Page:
Ultimately, negotiations that I was a part of led to three major announcements during COP27:
Egypt, the US, and Germany announced a deal to deploy $500 million to retire 5 GW of natural gas plants in Egypt and replace them with 10 GW of renewables. As part of this announcement, Egypt also announced a target to increase the share of renewable capacity in its electricity mix to 42% by 2030, which would cut around 20% of Egypt's current power sector emissions.
Mexico and the US announced an intention to mobilize financial support and catalyze and incentivize investments to reach around 60 GW of renewable energy in Mexico by 2030, up from only around 20 GW today.
Indonesia, together with a group of international partners led by the US and Japan, announced in a joint statement the launch of a Just Energy Transition Partnership (JETP) for Indonesia. Under this partnership, governments and the private sector pledge to mobilize $20 billion to accelerate decarbonization in Indonesia, leading to a cumulative emissions savings of over 330 megatons of CO2 by 2030 and well over 2 gigatons of CO2 by 2060.
Looking to Future Implementation and to COP28
I expect COP28, which will be hosted next year by the United Arab Emirates, to be a similarly exciting, exhausting, and impactful experience.
The Global Stocktake, which is set to conclude next year, is poised to be one of the major negotiation topics. This item is now moving from the information gathering and technical assessment phases, which end in June at the Subsidiary Body negotiations, to the political phase, where countries will evaluate and decide what progress has been made and how it can inform future actions. At COP28 the Global Stocktake negotiations will be very different from COP27, as countries will need to come to agreement on issues such as how successful has the Paris Agreement been so far, what needs to be done going forward, and what lessons we should take from our attempts at addressing climate change so far.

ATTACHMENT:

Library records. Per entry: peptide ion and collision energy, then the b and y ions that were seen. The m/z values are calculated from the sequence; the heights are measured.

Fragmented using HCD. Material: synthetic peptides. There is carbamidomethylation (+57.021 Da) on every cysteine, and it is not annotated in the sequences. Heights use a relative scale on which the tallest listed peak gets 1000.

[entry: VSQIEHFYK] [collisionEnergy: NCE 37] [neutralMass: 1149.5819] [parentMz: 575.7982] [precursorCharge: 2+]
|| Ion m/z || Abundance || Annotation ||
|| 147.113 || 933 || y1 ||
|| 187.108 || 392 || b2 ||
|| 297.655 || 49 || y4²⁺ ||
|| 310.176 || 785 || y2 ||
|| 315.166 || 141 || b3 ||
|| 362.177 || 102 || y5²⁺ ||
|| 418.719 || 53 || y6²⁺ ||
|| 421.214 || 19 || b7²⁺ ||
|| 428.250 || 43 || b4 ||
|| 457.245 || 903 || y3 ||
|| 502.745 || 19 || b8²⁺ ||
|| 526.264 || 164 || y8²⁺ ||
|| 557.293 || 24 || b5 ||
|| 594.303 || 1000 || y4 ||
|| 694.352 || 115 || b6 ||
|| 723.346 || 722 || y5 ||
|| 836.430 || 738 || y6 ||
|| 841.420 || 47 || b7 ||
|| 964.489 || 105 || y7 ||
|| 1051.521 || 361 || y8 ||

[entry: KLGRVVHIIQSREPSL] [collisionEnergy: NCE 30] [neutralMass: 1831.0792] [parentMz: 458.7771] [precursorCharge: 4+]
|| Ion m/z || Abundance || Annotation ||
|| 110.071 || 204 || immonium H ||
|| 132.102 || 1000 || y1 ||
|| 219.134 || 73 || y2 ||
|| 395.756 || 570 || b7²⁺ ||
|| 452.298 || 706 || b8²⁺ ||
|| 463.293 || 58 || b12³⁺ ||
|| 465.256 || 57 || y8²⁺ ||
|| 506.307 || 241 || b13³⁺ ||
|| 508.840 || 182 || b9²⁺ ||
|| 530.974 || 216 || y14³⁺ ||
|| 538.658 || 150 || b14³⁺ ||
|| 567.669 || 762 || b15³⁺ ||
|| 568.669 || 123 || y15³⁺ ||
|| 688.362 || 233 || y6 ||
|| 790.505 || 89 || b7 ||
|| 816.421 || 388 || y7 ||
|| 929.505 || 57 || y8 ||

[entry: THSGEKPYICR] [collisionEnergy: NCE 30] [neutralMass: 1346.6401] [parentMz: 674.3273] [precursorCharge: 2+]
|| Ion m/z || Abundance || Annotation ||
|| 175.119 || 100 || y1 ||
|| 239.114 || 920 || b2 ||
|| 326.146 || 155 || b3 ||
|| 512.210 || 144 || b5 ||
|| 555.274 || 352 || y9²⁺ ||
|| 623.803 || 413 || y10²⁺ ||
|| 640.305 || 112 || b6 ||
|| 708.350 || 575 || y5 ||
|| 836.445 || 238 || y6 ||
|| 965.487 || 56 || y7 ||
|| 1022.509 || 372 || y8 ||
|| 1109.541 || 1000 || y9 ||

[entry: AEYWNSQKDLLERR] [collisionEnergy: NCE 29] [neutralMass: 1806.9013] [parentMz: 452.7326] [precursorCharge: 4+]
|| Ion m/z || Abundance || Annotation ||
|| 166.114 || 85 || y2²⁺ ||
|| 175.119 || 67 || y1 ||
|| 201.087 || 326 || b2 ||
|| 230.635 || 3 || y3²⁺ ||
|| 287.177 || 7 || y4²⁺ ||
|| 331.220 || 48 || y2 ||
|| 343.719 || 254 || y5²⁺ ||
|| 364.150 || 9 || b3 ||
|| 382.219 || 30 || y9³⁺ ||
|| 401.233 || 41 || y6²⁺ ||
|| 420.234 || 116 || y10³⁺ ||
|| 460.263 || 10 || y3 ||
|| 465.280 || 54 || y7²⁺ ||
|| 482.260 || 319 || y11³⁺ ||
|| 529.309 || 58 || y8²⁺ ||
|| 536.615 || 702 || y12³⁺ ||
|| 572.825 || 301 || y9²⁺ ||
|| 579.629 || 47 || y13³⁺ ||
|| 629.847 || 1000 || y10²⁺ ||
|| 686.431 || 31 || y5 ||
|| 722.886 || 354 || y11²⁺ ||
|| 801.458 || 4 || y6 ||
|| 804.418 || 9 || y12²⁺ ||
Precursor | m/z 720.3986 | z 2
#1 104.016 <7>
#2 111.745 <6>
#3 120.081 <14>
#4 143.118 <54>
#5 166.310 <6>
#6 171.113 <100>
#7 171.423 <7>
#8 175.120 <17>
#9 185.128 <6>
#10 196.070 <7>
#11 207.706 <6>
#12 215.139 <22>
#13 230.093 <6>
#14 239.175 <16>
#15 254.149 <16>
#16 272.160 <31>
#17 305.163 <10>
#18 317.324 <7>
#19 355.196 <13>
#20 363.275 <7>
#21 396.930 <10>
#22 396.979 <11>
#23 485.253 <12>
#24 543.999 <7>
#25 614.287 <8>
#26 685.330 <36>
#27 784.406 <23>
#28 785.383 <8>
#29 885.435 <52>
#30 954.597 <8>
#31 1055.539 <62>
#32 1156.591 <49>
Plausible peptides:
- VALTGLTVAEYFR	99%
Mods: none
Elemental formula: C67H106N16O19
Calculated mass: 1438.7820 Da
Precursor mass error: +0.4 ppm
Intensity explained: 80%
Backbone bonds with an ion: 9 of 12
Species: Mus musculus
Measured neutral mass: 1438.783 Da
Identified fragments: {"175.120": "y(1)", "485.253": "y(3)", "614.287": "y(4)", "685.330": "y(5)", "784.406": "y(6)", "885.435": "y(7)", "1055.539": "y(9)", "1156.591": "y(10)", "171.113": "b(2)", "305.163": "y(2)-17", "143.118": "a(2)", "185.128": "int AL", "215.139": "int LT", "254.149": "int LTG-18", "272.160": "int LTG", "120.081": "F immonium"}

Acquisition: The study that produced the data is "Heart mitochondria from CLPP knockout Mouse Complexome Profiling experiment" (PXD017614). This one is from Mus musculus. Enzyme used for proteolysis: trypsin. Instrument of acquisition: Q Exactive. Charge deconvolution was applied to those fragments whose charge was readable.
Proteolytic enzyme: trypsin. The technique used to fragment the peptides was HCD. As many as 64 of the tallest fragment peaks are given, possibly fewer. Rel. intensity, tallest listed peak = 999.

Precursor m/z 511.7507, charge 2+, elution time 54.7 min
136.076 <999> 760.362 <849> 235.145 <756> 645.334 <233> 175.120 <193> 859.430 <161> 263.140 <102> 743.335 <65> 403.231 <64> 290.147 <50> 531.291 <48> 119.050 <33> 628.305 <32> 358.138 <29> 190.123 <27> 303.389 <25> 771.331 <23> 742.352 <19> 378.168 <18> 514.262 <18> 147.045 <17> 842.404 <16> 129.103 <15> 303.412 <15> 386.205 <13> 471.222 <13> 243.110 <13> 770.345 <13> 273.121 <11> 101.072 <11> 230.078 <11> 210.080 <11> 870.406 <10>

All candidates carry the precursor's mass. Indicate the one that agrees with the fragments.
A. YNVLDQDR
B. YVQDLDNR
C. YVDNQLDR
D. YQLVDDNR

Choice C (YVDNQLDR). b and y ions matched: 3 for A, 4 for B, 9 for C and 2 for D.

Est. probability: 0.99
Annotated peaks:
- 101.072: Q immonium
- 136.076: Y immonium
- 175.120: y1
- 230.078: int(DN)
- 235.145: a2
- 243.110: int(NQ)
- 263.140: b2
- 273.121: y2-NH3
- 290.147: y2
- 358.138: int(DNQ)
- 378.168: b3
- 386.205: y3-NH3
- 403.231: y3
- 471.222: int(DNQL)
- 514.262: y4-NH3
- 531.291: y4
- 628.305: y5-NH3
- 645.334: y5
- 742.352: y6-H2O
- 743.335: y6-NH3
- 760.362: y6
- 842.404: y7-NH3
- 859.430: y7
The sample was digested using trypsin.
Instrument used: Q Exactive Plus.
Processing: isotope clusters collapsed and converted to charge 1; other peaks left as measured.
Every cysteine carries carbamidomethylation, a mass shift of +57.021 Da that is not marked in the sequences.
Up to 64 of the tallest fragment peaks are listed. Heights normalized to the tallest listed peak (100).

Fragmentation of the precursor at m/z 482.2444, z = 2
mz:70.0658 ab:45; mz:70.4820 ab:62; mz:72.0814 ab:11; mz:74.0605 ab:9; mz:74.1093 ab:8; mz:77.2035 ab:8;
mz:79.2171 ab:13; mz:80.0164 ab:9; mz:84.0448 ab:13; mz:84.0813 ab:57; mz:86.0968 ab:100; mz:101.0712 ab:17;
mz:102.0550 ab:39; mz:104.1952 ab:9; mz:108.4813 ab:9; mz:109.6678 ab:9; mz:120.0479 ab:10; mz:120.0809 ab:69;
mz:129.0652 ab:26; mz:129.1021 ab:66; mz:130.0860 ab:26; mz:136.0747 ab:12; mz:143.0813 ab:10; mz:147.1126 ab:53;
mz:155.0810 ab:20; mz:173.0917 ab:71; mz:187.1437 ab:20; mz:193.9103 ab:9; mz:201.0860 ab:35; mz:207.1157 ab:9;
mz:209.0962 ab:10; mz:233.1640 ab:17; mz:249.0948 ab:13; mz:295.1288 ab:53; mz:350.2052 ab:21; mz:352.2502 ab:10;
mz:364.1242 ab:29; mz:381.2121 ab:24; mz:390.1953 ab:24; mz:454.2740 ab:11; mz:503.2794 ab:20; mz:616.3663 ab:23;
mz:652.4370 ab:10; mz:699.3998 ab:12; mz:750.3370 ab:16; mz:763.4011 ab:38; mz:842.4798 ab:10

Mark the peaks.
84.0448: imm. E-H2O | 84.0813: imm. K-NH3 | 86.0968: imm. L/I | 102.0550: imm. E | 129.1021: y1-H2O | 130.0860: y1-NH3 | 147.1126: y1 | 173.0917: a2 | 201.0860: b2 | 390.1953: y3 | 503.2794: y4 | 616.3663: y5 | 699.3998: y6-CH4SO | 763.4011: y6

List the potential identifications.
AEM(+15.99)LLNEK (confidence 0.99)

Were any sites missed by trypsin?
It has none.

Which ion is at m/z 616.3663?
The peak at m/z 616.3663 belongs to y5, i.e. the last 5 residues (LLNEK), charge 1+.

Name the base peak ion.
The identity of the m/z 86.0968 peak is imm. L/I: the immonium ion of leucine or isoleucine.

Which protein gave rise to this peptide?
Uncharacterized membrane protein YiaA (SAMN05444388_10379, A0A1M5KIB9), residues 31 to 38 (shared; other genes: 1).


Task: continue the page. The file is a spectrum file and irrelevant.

Over the coming year we will also need to show progress towards implementing the agreements with Egypt, Mexico, and Indonesia. The announcements made on the sidelines of COP27 were only the first stage in real steps towards accelerating decarbonization. The US will need to work with Egypt, Mexico, and Indonesia and with partner governments to implement specific and detailed plans to accelerate deployment of renewable energy and to set up paths towards meeting the targets agreed to in the joint statements. This work will not be easy. But having seen firsthand the enthusiasm, breadth of knowledge, and expertise of the US team and the various international teams we have been working with, I am continually optimistic.
So far my STPF fellowship has been exactly what I hoped. It has provided an extraordinary opportunity not only to observe how science can inform policy, but also to have an active role in and make meaningful contributions to policy and have tangible impacts. I look forward to seeing what progress will be made in the year ahead – and to helping make it happen.
Jonathan M. Moch is a AAAS Science and Technology Policy Fellow in the U.S. Department of State Office of Global Change.
Note: The views expressed in this piece are those of the author and do not necessarily reflect the views of the United States government.
This post has been lightly edited since it was first published.
Photo Credit: Secretariat of the UN Framework Convention on Climate Change